Summer / Winter 2003
My dad died. A controversial leader, charismatic pioneer, and the most invincible man on earth – my dad! His death was like a soul punch to the gut. I felt like I was floating within an inner ring of my being, eyes like a deer in headlights, heart throbbing, eyes red from tears. In an instant my life was over, yet beginning all at the same time.
An automatic and unexpected response happened. Was I NOW going to take over the business with my brother? Without a doubt, I was! My father passed away on a beautiful Saturday. We mourned on Sunday, and were in the office at 9am on Monday to sort out what was to be the next chapter of our lives – DZO’s.
Through the heaviness of realizing my life: my father is dead, I now just became a DZO of one of the largest skydiving centers in the world, I just took over a business where I was younger than many of the staff of the company, and took over a business from one of the most influential skydivers in our time. How was I even supposed to fit in those shoes?
Somehow, each day, I’d show up to work. Somehow, each day, I’d get work done. I felt like I was waking up in a fog, things would just happen around me, and I’d navigate my day to do the only thing I really knew how to do – I managed the office, ran events, did bookkeeping, jumped when I could, and held on to the dream of the Sugar Gliderz – which was falling apart.
On the weekends, I would watch waves of students come in. My dad – would welcome them, give them a tour, make them feel like family and perhaps would throw on a tandem rig and take one of them on a jump. Me – I hid in couches, hoping no one would pick me out of a crowd. I didn’t want to face them. I didn’t want to admit the owner of Skydive Chicago was dead and yes, he was my dad.
My brother and I encountered so much love and respect from the skydiving community. But boy did we have to deal with the relentless and ruthless media. As if it weren’t hard enough to process the fact my dad was gone, they had to unearth pain I’ve never felt before with their misguided, half-truths, and assumptions.
Each night I would make my way to the trailer I had made home in the past year on the drop zone. I had shut every curtain, made sure the windows were locked and no one could see in, or get in. I would open a bottle of red wine and start drinking. Some nights I would stay up late cleaning my kitchen floor with an old toothbrush, detailing my refrigerator and vacuuming the living room floors.
Some nights I would drunk text friends as I wanted to be alone, but didn’t want anyone near me. Some nights I would just drink as fast as I could just to not think, and pass out before I did anything I didn’t want to do. I was falling apart, but the fact I had a new responsibility on my shoulders gave me a purpose. I had to show up.
One day my brother and I were putting together ads for Parachutist. We had so much fun brainstorming and giggling like kids putting these together. Amongst the laughter was great sadness. We missed dad.
My brother and I were learning so much on the fly. I would show up to work and meetings in cut-off shorts, a tank top, and sandals. I thought about dressing nicer, but in the end, I thought I’d rather just be myself. We’d also discover things dad had been working on by getting a late notice, or an email to follow up about things. There was a lot suddenly on our plate and we were only scratching the surface. We’d often joke around that we weren’t DZO’s but DZ-uh oh’s!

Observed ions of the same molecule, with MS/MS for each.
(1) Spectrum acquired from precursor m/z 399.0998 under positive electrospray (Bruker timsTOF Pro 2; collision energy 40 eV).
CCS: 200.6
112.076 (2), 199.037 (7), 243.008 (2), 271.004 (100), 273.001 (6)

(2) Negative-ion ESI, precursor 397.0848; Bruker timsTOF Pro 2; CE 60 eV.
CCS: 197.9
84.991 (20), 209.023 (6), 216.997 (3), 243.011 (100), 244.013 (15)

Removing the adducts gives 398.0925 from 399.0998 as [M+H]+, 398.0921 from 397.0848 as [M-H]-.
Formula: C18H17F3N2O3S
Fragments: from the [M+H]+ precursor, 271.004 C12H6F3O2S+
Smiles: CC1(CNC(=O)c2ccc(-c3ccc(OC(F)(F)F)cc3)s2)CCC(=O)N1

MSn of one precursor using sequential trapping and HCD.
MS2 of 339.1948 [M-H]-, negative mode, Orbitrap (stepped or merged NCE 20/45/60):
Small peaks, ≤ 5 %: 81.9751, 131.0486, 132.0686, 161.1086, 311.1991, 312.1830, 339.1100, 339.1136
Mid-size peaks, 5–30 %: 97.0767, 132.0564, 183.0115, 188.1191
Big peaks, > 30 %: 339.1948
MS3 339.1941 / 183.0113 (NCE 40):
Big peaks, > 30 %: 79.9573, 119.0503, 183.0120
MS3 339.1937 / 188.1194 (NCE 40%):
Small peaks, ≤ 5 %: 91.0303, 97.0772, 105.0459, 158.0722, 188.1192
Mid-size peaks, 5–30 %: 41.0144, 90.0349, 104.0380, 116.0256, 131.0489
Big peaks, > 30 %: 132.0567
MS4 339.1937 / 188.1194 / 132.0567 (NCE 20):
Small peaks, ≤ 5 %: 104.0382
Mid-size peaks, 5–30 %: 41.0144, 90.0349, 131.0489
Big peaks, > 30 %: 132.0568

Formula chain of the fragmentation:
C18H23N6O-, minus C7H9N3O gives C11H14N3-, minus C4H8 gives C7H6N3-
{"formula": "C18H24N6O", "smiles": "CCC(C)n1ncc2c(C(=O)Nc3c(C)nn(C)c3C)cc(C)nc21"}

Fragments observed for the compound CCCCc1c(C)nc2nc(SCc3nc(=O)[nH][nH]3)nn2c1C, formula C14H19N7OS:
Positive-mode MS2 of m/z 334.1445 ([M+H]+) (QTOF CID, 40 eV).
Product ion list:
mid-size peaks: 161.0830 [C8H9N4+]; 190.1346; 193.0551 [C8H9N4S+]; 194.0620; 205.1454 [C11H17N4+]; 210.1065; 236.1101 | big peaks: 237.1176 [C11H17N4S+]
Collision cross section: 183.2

I stay committed to the team [Sugar Gliderz] to compete at Nationals, keep the load organizing gigs (except one as it happened a week after my dad passed), and commit to co-organizing the Women’s Vertical World Record – all while being a new DZO.
I was floating in life, letting all my previous engagements and work fill my time. The events were so good for my soul – so many people got to give their condolences and love, plus I got to let loose a bit. Nationals seem to come and go. I was getting tired – emotionally and physically.
There was a baseline mission that helped me focus my attention away from the DZ, and the reality that my dad died. The mission of building a Women’s Vertical World Record with Amy and Jen later this year at Skydive Arizona. I daydreamed of hanging out during all my dad’s records and thought it would be such an honor to organize like my dad, and how proud he would be of me. But I had no idea how magical and healing it would actually be.
I remember at Nationals that year, Nancy Koreen handed me a gift that is every skydiver’s dream: to be on the cover of the industry magazine! It was an elating feeling and was such a perfect gift!
When the Sugar Gliderz first set out to assemble a team of bad ass women together, we had no idea what to expect when the actual day to attempt the record would be like. To our surprise, over 20 women had come out for the event from several different countries. The record to beat was 4.
On the first attempt, we broke the previous record with a 6-Way. On the very next attempt, we broke THAT record with an 8-Way. On the 3rd attempt, we broke THAT record with a 10-Way. On the 4th attempt we broke THAT record with a 12-Way. On the 4th attempt, we broke THAT record with a 14-Way!! Five records, all women, in ONE day!
We ended the day attempting a 16-way but we unsuccessful and banded together the next day where we DID break our 14-way with an official 16-Way Women’s Vertical World Record. All the women were supportive, stoked and made the event more magical. For me, it was a dream to be outside of all my trauma from losing my dad, falling into my pre-destined life I wasn’t sure I wanted to live, and my battle with alcohol. The success was incredibly sweet.
To be continued…